New York Mayor Michael Bloomberg called for avoiding tax increases and raising some workers’ retirement age as he laid out steps to plug a deficit that may be about 7 percent of a projected $67.5 billion budget.
In his 10th annual State of the City address, the mayor called on the state Legislature to give the city control over pension benefits. He promised to improve on efforts that he said produced a 35 percent drop in crime since 2002, about 51,000 private-industry jobs last year, record tourist visits, and rising school-test scores and graduation rates.
The mayor, 68, enters the second year of his third term facing a $2.4 billion deficit, not counting at least $2 billion in state aid, which the city expects to lose, for education and health care.
“A new defining challenge confronts us: forcing government to live within its means,” Bloomberg said in his speech, which lasted about 45 minutes. “The city’s economic future is hanging in the balance.”
He asked the Legislature to allow the city to negotiate pension benefits with unions and create a tier that would raise the retirement age to 65, from 62, for future non-uniformed employees. The city could save $200 million if it stopped annual “holiday bonuses” to uniformed workers, he said.
‘Billions in Benefits’
Pat Lynch, president of the Patrolmen’s Benevolent Association, said police officers paid for the benefit with more than $1 billion in past surplus pension earnings and $75 million upfront.
“Having realized billions in benefits, the city now wants to renege,” he said in a statement. “We intend to hold them to it.”
Bloomberg has a 37 percent job-approval rating, his lowest ever, according to a Jan. 6 Marist College poll. His prior low was 40 percent in April 2004, according to Lee Miringoff, director of the Marist College Institute for Public Opinion in Poughkeepsie, New York. The survey reflected more than just anger about unplowed streets after a late-December blizzard, Miringoff said.
Most New Yorkers didn’t approve of the appointment of Cathie Black, former chairman of Hearst magazines, as schools chancellor, Miringoff said. Criminal charges against six information-technology contractors accused of stealing $80 million from the city also hurt, he said.
‘Keep the Focus’
“He’s got to re-establish a sense of what the direction is,” Miringoff said in an interview. “When you’re in the third term it’s more difficult to keep the focus.”
The mayor is founder and majority owner of Bloomberg News parent Bloomberg LP.
While it still faces risks, “for the first time in decades New York City entered a national recession later than the rest of the country, and now we have come out of it faster and stronger than the rest of the country,” Bloomberg said.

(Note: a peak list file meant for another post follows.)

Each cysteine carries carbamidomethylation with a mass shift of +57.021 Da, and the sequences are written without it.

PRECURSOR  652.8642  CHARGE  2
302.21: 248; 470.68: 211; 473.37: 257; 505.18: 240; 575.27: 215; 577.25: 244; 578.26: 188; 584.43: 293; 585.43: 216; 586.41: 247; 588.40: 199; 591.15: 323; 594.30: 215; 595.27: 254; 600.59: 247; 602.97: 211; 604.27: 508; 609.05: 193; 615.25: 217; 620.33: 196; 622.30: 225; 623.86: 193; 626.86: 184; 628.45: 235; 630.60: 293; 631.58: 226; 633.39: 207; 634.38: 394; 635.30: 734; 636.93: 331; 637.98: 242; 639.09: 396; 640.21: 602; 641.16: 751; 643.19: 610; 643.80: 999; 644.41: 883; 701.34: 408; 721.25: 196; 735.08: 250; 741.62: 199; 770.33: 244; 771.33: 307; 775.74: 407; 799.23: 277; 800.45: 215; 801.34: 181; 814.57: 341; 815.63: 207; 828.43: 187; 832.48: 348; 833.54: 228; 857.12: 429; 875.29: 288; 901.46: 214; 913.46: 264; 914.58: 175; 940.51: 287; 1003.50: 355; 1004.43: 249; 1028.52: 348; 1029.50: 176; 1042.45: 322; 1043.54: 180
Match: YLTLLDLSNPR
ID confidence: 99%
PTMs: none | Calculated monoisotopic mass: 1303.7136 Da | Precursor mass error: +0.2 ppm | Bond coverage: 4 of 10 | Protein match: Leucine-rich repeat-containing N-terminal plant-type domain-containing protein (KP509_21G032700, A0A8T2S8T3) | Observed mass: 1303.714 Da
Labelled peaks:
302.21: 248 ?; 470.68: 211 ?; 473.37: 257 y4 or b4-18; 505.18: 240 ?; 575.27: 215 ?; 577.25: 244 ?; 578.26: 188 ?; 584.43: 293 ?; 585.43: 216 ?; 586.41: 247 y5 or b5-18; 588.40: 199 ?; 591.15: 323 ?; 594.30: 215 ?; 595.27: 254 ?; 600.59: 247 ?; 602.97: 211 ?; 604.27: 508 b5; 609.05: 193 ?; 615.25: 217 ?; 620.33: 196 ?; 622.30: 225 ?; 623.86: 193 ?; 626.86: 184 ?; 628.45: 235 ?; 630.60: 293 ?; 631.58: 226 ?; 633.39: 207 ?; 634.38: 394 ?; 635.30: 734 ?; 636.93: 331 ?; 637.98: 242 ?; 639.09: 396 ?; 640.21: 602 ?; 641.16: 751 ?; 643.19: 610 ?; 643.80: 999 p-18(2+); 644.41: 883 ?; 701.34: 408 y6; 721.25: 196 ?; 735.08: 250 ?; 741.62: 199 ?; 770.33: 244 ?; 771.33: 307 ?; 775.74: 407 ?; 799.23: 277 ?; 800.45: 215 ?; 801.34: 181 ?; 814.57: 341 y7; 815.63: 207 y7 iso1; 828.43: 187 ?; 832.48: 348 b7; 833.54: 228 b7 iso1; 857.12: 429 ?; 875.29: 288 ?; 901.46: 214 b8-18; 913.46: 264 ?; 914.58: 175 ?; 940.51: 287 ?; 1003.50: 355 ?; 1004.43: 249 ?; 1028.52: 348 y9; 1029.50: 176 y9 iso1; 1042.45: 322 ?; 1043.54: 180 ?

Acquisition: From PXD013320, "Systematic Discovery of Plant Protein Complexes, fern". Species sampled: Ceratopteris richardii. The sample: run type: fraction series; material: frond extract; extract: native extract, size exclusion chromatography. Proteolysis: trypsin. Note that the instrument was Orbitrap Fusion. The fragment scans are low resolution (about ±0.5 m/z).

The city’s jobless rate was 9.1 percent in November on a seasonally adjusted basis, compared with 9.8 percent nationwide.
New York’s “number one priority” will be advocating legal changes to pensions, including laws giving it power to negotiate benefits with workers, the mayor said. Pensions will cost $7 billion this year, up from $1.5 billion in 2001, he said. He also called on the state to let the city control its civil service, tax collections and procurement costs.
New York could save $8 million a year by consolidating its five pension funds into one system, he said. A new tier raising the retirement age for non-uniformed employees to 65 from 62 would save “billions,”, he said.
“I will not sign a contract with salary increases unless they are accompanied by reforms in benefit packages,” he said.
“The city’s budget crisis is not the fault of municipal workers and their benefits,” said Lillian Roberts, executive director of District Council 37 of the American Federation of State, County and Municipal Employees. “The fault lies with the massive fraud and recklessness of Wall Street and the loss of municipal revenue as the financial sector nearly collapsed.”
City workers’ pensions average $17,000 annually, she said.
“The business community supports this agenda and will join the mayor in efforts to ensure that Albany does not balance the state budget on the backs of the city’s taxpayers,” said Kathryn Wylde, president of the Partnership for New York City, a group of corporate executives.
When the budget requires the city to cut teachers, the Legislature should allow it to retain them based on classroom performance, not seniority, Bloomberg said.
“State law says that the last ones to be hired -- no matter how good they are -- must be the first ones to go,” Bloomberg said. “We’ve got to change the law.”
The venue’s transformation from “a decrepit old movie house into this spectacular new theater -- spurring new jobs and economic opportunities” symbolizes what he’d like to see for New York, the mayor said.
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